Jody Rosen, White Christmas: The Story of an American Song (Scribner, 2002)

Here's a title I thought I could sit on for a couple of months. Nobody wants to read about Christmas at Easter-time, do they? Well, let me tell you, White Christmas is just what it claims to be — and more. Rosen tells the story of Russian immigrant Israel Baline, who took on the name Irving Berlin when he moved to New York and went on to be one of the most important writers of popular songs in the 20th century. The interesting thing is that his songs have become definitive descriptions of American life, so captivating and all-encompassing that they seem to be American folk material rather than the reflection of an outsider who desperately wanted to be inside. This reflection took on a life of its own and cast its own shadow over American life, becoming the tradition it sought celebrate! Curious.

"What is 'White Christmas'," Michael Beckerman asks, "but a kind of holiday Moby Dick, a distant image of things that can never be reclaimed: the past, childhood, and innocence itself?" The world's favorite Christmas song is not an ode to joy, or snowmen, or Santa. It is a downer, a lament for lost happiness — in spirit, if not in form, a blues.

Hmmm.... He's right! It is a melancholy look, probably from Los Angeles, where Berlin spent a sad Christmas away from his family, back to the north-east and the cold, and snow. And yet, why did Berlin, a Jew, care about Christmas at all? He wanted to be Americanized! His family brought in a tree. He enjoyed the family spirit that he felt encompassed the season. He also, Rosen tells us, suffered several personal tragedies near Christmas, which made the month of December particularly meaningful to him.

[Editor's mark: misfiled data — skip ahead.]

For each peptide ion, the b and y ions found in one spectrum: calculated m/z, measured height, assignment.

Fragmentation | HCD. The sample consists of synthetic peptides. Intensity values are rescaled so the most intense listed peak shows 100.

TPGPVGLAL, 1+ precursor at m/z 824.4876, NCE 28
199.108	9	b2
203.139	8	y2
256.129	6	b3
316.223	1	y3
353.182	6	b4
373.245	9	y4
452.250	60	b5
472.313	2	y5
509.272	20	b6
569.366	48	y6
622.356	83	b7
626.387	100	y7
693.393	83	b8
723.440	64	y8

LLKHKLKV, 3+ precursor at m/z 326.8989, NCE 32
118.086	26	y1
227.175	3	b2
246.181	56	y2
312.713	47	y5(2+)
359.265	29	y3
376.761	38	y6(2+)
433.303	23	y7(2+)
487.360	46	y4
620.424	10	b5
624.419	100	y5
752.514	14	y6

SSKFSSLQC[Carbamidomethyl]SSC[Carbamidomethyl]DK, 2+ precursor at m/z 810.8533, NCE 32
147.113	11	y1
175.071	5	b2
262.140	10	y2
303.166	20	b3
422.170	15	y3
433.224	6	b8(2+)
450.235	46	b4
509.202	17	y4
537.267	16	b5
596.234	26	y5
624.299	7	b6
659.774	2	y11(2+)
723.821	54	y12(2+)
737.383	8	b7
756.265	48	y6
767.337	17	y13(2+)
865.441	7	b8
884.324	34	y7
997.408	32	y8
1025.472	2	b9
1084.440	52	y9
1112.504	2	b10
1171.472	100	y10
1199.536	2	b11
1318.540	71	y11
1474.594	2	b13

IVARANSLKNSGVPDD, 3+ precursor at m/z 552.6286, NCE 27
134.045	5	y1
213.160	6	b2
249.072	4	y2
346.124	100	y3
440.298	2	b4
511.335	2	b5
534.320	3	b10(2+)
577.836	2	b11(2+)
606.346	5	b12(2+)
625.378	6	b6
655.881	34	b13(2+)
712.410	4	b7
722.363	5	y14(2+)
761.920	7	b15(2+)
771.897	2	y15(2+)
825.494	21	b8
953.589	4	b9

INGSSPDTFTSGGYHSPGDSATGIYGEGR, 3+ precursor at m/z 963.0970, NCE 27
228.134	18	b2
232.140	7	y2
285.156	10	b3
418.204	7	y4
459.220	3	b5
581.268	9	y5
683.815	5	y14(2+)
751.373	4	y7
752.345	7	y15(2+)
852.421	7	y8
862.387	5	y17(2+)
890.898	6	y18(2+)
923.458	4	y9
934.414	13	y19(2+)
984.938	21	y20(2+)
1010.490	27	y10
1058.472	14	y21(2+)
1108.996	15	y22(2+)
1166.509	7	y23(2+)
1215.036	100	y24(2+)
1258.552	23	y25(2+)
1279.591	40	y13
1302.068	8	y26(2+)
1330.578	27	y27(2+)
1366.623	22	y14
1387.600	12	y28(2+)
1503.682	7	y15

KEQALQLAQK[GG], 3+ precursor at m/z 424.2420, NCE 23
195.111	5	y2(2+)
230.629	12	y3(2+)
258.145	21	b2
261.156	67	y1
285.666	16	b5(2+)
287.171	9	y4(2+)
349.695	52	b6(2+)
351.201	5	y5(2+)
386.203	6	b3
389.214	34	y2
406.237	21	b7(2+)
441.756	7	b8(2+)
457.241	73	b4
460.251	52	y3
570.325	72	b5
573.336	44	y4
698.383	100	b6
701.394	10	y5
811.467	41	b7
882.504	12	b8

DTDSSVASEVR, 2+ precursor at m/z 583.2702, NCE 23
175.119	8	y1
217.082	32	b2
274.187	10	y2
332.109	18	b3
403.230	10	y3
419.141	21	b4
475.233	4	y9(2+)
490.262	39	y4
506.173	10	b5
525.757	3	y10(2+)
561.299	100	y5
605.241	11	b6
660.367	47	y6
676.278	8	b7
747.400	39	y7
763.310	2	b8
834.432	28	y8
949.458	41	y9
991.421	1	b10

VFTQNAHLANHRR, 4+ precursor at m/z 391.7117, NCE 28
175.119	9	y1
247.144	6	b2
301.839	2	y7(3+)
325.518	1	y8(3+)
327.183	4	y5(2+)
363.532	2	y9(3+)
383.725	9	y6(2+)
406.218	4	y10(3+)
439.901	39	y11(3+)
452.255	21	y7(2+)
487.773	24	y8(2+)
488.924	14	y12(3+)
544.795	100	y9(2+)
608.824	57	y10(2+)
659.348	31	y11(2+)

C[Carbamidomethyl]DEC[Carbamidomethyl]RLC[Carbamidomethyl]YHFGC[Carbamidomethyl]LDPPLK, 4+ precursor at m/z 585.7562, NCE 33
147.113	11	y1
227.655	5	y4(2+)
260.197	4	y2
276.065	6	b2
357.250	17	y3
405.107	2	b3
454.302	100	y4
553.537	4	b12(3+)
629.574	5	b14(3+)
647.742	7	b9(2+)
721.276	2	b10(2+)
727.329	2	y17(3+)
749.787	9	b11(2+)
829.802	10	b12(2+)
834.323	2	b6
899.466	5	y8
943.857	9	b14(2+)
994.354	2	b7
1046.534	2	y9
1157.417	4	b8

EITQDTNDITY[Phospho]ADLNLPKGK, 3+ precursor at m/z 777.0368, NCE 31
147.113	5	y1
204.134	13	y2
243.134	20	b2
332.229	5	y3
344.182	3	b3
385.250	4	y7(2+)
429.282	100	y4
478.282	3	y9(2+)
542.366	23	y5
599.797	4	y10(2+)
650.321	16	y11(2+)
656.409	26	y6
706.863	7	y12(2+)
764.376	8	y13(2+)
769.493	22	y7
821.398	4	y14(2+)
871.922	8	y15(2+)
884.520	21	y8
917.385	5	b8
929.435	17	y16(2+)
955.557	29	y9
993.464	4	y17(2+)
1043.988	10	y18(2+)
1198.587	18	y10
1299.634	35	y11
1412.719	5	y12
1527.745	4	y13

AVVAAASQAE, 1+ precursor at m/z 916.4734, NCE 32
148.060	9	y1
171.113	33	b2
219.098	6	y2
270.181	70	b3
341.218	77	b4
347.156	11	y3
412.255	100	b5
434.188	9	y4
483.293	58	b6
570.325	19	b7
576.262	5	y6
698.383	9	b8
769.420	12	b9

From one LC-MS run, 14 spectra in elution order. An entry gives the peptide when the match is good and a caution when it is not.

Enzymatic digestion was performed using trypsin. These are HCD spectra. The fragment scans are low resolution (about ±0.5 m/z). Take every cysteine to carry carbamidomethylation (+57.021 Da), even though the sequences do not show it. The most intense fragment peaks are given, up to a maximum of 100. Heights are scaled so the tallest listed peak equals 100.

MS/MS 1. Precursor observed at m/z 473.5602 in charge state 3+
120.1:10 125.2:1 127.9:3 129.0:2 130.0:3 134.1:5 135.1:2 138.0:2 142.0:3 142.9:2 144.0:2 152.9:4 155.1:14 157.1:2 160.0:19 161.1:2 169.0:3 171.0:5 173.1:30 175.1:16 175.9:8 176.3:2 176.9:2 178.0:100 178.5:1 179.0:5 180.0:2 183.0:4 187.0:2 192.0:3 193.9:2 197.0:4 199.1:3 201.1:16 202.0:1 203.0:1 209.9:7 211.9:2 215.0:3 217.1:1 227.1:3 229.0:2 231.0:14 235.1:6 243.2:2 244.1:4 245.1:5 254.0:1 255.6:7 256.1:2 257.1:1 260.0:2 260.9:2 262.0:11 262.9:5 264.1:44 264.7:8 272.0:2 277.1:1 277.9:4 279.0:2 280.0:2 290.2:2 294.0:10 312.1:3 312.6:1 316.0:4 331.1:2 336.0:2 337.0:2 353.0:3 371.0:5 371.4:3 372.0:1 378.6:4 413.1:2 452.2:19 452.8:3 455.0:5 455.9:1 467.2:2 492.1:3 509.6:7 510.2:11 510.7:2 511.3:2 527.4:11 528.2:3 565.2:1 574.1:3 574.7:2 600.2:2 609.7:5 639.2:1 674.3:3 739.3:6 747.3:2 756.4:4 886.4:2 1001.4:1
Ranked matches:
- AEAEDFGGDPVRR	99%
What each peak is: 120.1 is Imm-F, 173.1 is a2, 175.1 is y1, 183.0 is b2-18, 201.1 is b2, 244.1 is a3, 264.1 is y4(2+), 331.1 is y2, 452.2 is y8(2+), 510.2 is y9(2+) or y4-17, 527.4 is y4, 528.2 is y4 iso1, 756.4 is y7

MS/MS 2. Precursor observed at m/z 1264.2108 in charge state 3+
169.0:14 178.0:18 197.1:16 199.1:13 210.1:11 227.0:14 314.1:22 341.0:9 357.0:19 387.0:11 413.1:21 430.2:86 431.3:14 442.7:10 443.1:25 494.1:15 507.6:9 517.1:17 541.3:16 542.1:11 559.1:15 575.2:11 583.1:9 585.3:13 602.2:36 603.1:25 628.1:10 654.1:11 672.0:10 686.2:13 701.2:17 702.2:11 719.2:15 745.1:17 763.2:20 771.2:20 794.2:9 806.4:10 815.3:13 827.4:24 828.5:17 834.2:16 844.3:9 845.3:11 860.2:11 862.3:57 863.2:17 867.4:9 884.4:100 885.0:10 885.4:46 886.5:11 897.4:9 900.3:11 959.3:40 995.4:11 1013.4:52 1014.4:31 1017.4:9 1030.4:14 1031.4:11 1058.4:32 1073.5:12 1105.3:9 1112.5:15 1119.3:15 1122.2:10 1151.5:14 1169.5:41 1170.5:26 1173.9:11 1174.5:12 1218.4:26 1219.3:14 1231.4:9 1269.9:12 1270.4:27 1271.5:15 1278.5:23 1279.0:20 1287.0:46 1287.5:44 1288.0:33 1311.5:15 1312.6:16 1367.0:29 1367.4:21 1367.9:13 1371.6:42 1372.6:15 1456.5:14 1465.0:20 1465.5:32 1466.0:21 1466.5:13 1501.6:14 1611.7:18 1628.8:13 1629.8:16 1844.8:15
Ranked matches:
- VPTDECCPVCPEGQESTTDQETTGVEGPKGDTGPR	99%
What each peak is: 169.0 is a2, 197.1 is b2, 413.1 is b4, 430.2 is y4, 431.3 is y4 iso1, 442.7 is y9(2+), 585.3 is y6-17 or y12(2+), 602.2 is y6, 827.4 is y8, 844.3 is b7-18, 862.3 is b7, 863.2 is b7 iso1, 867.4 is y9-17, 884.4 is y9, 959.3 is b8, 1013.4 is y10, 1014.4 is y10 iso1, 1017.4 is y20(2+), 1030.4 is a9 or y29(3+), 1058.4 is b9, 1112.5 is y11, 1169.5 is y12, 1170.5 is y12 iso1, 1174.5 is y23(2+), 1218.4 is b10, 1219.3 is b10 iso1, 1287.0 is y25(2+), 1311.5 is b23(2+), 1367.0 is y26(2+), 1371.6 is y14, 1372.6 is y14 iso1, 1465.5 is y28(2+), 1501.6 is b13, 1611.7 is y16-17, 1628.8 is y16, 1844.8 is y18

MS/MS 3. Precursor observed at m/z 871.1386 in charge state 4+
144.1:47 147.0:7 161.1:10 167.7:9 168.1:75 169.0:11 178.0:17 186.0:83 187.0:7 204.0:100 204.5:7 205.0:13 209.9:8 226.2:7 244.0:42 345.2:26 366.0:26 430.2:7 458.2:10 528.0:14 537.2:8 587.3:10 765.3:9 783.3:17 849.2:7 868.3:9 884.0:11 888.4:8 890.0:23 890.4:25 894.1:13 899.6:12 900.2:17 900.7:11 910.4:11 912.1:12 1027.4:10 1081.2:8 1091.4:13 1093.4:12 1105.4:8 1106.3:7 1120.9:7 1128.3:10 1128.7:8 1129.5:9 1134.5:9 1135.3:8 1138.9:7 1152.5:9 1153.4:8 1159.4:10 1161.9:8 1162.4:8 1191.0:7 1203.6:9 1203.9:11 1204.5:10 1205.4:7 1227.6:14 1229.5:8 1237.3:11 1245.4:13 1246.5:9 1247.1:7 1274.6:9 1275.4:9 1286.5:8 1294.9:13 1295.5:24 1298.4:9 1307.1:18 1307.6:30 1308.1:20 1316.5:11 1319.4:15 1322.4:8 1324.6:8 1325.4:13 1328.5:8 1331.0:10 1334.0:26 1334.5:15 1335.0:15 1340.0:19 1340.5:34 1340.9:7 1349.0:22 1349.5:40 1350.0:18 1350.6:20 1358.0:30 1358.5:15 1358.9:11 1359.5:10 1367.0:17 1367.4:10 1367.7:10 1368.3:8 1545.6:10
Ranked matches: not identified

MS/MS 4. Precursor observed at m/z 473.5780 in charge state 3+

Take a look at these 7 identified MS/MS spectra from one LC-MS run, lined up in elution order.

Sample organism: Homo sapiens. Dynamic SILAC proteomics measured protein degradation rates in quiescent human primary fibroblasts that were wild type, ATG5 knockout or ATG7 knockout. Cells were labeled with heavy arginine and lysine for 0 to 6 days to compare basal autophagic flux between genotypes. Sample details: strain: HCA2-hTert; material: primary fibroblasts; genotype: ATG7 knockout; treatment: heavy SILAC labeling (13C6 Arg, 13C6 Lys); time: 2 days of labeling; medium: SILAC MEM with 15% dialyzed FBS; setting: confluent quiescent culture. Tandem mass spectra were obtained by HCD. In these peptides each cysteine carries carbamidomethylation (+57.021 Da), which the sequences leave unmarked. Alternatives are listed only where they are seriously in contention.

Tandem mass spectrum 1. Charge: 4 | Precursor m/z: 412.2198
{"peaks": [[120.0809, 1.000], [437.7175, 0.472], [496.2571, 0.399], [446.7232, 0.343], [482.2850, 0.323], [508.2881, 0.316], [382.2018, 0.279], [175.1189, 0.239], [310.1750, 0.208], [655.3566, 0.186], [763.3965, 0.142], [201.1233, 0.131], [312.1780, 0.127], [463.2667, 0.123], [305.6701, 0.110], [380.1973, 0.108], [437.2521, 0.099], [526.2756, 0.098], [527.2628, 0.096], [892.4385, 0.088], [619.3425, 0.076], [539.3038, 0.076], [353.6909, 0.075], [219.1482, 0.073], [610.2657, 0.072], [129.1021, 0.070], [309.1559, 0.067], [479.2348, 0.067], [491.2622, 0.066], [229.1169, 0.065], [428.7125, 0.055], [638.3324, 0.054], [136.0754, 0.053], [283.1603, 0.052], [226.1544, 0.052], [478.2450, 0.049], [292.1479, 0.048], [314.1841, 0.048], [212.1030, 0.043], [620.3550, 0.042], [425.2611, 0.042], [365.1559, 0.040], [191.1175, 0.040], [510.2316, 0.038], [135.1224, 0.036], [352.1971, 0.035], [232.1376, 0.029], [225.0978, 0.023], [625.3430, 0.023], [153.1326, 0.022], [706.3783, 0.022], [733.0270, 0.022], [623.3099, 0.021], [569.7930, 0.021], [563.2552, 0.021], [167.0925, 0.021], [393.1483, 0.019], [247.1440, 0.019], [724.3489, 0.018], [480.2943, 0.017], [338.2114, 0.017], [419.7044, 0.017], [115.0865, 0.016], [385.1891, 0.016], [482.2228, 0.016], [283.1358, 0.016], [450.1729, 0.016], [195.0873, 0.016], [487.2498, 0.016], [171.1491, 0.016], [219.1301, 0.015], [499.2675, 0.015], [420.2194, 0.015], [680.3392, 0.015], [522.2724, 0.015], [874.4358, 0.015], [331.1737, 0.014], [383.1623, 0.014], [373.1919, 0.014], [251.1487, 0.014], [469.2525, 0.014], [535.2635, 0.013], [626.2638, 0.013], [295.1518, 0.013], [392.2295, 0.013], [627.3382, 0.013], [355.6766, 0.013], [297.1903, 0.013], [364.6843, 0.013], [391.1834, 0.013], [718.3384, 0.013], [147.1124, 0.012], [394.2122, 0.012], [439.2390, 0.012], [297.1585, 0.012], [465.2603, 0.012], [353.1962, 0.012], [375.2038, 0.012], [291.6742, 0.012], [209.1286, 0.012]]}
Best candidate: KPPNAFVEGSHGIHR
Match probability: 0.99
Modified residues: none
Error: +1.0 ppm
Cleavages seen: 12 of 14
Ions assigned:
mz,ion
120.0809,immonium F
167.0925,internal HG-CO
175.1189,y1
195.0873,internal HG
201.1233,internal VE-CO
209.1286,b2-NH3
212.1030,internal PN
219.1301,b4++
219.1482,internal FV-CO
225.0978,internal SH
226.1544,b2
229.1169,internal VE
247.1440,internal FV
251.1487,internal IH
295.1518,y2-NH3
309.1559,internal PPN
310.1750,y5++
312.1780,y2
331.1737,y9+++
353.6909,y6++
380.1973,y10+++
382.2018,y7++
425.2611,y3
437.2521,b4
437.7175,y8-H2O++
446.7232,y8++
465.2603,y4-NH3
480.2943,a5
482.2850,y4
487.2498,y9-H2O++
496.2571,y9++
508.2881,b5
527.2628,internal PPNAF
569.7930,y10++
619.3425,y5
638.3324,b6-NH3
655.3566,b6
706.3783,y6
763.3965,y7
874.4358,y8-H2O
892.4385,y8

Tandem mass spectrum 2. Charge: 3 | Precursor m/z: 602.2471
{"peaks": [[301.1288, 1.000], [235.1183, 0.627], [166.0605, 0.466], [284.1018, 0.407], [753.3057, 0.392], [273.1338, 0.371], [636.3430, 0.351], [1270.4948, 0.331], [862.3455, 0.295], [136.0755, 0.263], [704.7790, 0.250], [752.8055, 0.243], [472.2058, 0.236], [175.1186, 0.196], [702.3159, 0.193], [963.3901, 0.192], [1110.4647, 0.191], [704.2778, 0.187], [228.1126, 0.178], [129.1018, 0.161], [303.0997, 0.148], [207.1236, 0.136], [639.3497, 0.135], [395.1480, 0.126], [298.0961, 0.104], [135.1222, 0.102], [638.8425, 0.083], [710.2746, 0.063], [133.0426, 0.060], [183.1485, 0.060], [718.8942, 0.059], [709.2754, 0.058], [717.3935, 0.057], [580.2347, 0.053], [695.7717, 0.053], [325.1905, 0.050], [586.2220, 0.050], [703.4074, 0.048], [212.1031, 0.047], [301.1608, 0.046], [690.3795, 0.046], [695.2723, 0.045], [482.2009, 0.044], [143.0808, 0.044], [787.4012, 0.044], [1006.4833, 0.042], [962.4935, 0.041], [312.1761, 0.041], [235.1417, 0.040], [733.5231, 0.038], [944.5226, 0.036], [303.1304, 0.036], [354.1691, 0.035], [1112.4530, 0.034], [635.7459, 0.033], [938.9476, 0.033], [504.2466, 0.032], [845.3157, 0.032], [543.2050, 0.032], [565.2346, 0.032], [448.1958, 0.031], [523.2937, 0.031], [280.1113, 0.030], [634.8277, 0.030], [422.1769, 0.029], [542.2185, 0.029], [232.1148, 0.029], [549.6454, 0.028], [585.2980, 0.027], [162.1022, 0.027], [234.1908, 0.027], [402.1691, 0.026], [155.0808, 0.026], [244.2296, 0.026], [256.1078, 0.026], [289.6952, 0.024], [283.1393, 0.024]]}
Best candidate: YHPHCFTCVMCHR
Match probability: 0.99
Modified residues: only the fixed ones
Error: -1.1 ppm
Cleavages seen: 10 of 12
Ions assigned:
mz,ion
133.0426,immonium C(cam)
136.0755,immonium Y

Rosen describes early drafts of the song, when it had an opening verse. When it was more of a parody. When it had humor. When it was put away, "in the trunk" where Berlin kept his works-in-progress. Every songwriter has one of these places; a workbook, or a box of notes, to which he can return when he's looking for an idea. We can all be grateful that Berlin returned to that trunk and pulled out the draft of "White Christmas." Unless you're sick of it. And many people are.

One of the problems with a standard as well known as "White Christmas," Rosen argues, is that we tend to forget that there was a time when it didn't exist. "Someone wrote that song?" we ask in amazement — it isn't immortal? It just might be. Berlin wrote thousands of songs, published 812, and of those he published a remarkable 451 were hits! Four hundred and fifty one hits! And he couldn't even play the piano. Just the black keys, and only in F#. He had an assistant who would transcribe his melodies.

As a songwriter myself, I've written about 100 songs over a twenty-five year period. That's four a year, on average. And there were a couple years when the muse was hyperactive, so there were years when the muse was non-existent. Berlin lived to be 101 years old, and didn't start writing til he was about 20, so his average is closer to 10 a year. Then again, his output was reduced in his later years, so in reality he was probably working on several hit songs every week at his peak! It's an amazing story.

Rosen's writing is easy and captivating. This is a book which virtually reads itself. I couldn't put it down. "White Christmas" is the most recorded song in history. The films Holiday Inn and White Christmas, which featured it, are seasonal favorites, repeated every December. Elvis Presley's, Streisand's, Neil Diamond's, The Beach Boys', Bob Marley's, The Drifters' (my favorite rendition) and of course Santa Cros's (Bing Crosby's) original version are only a few of the available recordings. It has been translated and performed in Dutch, Hungarian, Japanese, Swahili, and Yiddish, and yet it remains the quintessential American song. It was the best selling record in history for over fifty years (until it was unseated by Elton John's tribute to Princess Diana, "Candle In the Wind"). And everything you ever wanted to know about it is right here between the covers of White Christmas: the Story of an American Song. Fascinating, charming, intelligent and highly recommended!

[David Kidney]